La « bonne » croissance pour l’Afrique

L’Afrique possède le plus haut niveau de pauvreté au monde et est l’une des deux régions où la pauvreté n’a pas décliné au cours des vingt dernières années. Comme le montre le rapport de la Commission économique pour l’Afrique des Nations unies, qui sera bientôt publié sous le titre Economic Report on Africa 2005 (Rapport économique sur l’Afrique 2005), la proportion des pauvres, vivant avec moins d’un dollar par jour, a diminué de moitié entre 1980 et 2003 au niveau mondial, passant de 40 à 20 %. En Afrique cependant, la part des pauvres a légèrement augmenté, passant de 45 à 46 %. Le taux de pauvreté en Afrique en 2003 dépasse celui de la seconde région la plus pauvre, l’Asie du Sud, de 17 %.

En reconnaissant la relation entre la croissance économique et la réduction de la pauvreté, ceux qui ont préparé pour les Nations unies les objectifs de développement du Millenium (ODM) estimaient que réduire de moitié la pauvreté en Afrique pour 2015 requérait que les pays parviennent à une croissance annuelle minimum moyenne de 7 %. Reste à savoir si les pays africains pourront atteindre cet objectif de croissance.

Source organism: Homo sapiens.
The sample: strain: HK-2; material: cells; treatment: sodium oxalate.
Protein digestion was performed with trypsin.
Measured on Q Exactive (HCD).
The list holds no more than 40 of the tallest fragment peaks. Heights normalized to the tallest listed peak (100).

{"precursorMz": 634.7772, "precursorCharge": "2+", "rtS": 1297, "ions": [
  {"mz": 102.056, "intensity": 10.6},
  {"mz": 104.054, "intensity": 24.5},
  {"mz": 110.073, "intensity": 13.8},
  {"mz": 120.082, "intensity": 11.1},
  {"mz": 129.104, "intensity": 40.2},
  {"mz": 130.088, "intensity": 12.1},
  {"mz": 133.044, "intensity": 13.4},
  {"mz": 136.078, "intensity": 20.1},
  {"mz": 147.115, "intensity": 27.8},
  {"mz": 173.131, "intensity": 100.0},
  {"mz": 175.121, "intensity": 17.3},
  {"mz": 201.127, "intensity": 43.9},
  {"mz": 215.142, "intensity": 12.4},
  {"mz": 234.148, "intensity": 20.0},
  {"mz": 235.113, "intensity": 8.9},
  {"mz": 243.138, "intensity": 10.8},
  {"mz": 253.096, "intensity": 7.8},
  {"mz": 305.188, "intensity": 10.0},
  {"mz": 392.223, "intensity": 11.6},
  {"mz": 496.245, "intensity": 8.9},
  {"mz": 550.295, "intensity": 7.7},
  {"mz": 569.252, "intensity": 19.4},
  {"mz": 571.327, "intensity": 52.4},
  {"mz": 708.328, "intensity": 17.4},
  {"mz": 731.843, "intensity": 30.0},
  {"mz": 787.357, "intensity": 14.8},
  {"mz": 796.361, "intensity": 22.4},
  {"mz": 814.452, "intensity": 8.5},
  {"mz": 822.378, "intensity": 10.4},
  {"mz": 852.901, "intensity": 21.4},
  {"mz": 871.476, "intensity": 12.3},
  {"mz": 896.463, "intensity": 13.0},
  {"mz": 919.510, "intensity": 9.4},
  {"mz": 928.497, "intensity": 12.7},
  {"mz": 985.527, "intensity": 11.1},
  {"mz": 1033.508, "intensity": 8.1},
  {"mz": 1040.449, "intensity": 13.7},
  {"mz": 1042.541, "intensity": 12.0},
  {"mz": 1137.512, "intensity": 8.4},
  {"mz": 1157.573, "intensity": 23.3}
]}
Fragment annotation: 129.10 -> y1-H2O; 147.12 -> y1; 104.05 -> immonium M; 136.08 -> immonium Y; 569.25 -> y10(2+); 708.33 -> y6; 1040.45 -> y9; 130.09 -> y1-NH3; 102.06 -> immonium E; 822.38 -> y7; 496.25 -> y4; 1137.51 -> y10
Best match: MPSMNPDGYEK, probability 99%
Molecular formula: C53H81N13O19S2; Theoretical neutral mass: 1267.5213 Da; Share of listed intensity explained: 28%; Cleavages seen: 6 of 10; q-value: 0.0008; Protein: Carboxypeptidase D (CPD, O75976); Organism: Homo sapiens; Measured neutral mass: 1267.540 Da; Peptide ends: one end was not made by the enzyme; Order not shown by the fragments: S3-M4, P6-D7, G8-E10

Depuis le milieu des années 1990, les économies africaines ont enregistré des taux de croissance plus élevés Selon la Banque mondiale, le taux de croissance moyen en Afrique pour la période de 1996 à 2002 représentait environ 3,6 %, par rapport à la moyenne mondiale de 2,7 %. En 2004, la croissance en Afrique atteint en moyenne 5,1 %, soit le taux plus élevé en huit ans. Les taux de croissance cette année et en 2006 sont projetés à 4,7 % et 5,2 % respectivement.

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